At that stage Graham and Julia Bailey’s Aimee was very close behind Bear, but their spinnaker was damaged on the drop and exploded on the next run, giving Bear an easier run into the finish. Yet she crossed the line only 16 seconds ahead of Eric Williams’ Ecstatic. 80-year-old American Edward Sawyer, who’s back in Cowes for the first time since breaking his neck during the Dragon Edinburgh Cup six years ago, took third place in Clairvoyant, crewed by Martin ‘Stavros’ Payne and Pedro Andrade.
It was an intensely close race throughout, with only 86 seconds separating the first four boats. Brittain, who now lives in Bermuda and was sailing a chartered boat with his wife Jilly, said afterwards: “It was a really great race a bit more hairy than we were expecting, but really exciting. It was also fantastic to finish on the RYS line and get a gun that’s what Cowes Week is all about.”
Thirteen RS Elites are racing this week in advance of the national championship that will be hosted by the Royal Yacht Squadron. Although the fleet was all clear at the start, a fraction of a second before the gun Martin Wadhams’s Kiss swerved away from the line to be sure of not being over, allowing Jono Brown’s Aeolus to take an early lead. Chris Preston’s Limelight, just to leeward of Kiss, also pulled away as the fleet sped downwind under asymmetric spinnakers.
This class has often posted some of the closest racing at Cowes Week and today was no exception, with five boats, representing places three to seven, crossing the finish within 50 seconds. Crauford McKeon’s Kandoo lll was first home, one minute 42 seconds ahead of Wadhams. Third place was taken by Freebie, sailed by Tom Montgomery, Sonny Mallet and 1968 Olympic gold medallist Iain Macdonald-Smith.
High speed rivalry
There were spectacular conditions in the eastern Solent for the yachts in Black Group, with even the smallest boats surfing downwind at double-digit speeds, aided by the wind against tide induced short, but steep, waves. The big boats saw much greater speeds, with the TP52 Toe in the Water that’s crewed by traumatically injured servicemen hitting 21.9 knots.
Classes starting from the main Black Group line started heading east from a much shorter line than in previous years. With the tide in the deep water still ebbing, the northern end of the line appeared slightly favoured, offering useful tidal relief on the south side of the Bramble Bank as they beat upwind to the eastern Solent.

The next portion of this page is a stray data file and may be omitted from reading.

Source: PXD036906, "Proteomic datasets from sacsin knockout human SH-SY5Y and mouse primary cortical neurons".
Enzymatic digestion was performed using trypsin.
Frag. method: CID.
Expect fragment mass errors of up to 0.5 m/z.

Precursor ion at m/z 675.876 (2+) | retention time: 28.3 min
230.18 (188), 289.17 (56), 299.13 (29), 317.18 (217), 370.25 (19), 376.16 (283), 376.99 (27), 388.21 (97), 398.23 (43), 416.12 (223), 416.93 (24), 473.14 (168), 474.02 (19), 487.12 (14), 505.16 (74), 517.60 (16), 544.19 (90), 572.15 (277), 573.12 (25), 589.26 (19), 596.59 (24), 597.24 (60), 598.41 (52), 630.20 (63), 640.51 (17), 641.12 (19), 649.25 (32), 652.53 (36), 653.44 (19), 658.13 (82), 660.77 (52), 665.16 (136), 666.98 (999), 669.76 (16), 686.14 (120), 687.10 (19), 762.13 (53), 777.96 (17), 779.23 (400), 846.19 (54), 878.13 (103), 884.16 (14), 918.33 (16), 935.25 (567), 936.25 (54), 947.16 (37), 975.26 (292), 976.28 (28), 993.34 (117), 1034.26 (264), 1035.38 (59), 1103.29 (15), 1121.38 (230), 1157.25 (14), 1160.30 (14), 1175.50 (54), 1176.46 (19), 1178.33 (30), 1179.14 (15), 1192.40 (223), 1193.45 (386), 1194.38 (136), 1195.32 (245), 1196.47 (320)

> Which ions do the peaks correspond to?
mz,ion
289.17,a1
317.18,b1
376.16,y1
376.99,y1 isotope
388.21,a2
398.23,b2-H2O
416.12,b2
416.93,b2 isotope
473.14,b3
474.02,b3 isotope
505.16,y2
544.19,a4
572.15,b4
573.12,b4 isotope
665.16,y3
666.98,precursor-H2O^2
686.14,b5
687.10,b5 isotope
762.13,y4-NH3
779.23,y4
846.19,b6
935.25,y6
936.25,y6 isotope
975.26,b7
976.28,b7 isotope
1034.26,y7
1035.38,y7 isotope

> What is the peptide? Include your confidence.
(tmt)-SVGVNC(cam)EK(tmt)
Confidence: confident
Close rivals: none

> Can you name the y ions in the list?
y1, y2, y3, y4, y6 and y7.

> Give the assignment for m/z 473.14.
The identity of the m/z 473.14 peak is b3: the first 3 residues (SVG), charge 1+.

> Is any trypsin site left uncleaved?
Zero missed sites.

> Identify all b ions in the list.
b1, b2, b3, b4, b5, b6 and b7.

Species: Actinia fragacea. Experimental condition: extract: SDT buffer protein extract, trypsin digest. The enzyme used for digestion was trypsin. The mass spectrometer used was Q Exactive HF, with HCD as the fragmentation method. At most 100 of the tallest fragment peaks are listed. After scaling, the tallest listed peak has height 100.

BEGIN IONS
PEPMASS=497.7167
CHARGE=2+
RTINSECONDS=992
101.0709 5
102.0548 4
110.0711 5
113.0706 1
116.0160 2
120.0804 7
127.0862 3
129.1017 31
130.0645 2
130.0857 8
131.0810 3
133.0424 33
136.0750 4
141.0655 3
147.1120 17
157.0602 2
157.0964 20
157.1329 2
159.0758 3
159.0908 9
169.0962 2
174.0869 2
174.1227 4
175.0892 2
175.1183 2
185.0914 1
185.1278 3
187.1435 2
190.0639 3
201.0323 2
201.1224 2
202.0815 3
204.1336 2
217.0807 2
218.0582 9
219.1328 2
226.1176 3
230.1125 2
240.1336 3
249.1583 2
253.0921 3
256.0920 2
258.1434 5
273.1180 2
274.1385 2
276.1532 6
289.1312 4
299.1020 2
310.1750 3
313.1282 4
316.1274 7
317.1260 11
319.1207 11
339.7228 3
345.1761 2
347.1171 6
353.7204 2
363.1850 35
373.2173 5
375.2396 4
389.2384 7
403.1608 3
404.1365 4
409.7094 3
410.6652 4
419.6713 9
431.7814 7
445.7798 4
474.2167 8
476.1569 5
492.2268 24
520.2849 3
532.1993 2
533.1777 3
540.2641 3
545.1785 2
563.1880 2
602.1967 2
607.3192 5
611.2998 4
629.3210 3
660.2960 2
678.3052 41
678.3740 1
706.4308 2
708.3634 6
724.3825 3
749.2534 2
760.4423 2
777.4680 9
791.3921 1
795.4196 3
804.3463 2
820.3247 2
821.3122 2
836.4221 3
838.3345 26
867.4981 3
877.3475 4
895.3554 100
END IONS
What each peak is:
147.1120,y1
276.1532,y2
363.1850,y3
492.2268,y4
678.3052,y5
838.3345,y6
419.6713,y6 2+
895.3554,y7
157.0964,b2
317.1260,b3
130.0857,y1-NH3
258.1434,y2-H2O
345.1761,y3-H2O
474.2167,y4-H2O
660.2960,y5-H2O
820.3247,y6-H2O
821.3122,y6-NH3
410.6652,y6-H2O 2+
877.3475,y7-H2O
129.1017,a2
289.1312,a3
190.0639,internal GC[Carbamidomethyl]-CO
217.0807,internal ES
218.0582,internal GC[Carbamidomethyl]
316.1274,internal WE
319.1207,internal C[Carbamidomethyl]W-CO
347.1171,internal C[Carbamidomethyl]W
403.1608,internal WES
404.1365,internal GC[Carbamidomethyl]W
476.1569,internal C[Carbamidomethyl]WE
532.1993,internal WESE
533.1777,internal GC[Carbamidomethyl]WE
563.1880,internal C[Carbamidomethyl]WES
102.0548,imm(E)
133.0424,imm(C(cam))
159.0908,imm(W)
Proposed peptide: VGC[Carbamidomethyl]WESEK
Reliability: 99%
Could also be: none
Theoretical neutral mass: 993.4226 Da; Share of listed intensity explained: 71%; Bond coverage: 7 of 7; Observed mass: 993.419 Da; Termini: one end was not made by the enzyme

At the start of IRC Class 1, Jamie McWilliam’s Ker 40 Peninsula Signal 8 appeared to be in pole position close to northern end of the line, followed by Mike Greville’s Ker 39 Erivale lll, and another Ker 40, Nigel Passmore’s Apollo 5, and Michael Bartholomew’s King 40 Tokoloshe.
These were also the top four boats on corrected time at the end of the three and a half hour race. Apollo 5 took line honours, just over two minutes ahead of Peninsula Signal 8, with the two boats also taking first and second on corrected time, with Tokoloshe third.
In IRC Class 2, Duncan McDonald and Phil Thomas’ J/111 Shmokin’ Joe, Andrew McIrvine’s First 40 La Response, Richard Göransson’s Corby 36 Inga from Sweden and Joe Bottomley/Oliver Heer’s First 40 Sailplane led the fleet away, all starting towards the northern end of the line.Shmokin’ Joe, Sailplane and Inga from Sweden were the first three boats to cross the finish line, but all had been among the seven in the class that were OCS at the start.
This left Peter Rutter’s Grand Soleil 43 Trustmarque Quokka to take line honours, 58 seconds ahead of Steve Cowie’s First 40 Zephyr. However, Rutter was not able to save his time on Zephyr, who took first on handicap, with Rutter second and another First 40, David Vines Carpe Diem third.
The strong winds meant some gear damage was inevitable, including torn sails and at least one dismasting, however few classes saw more than one or two retirements. The main exception is the 83-strong 101-year-old XOD class, which struggled in the strong wind against tide conditions. Competitors will remember the opening day for sun, the exhilaration of fast downwind sailing with the occasional spectacular broach, and some really close racing.
Report by Rupert Holmes
Franck Nöel’s TP52 Near Miss (SUI) has been confirmed as the overall winner of the 2012 Giraglia Rolex Cup.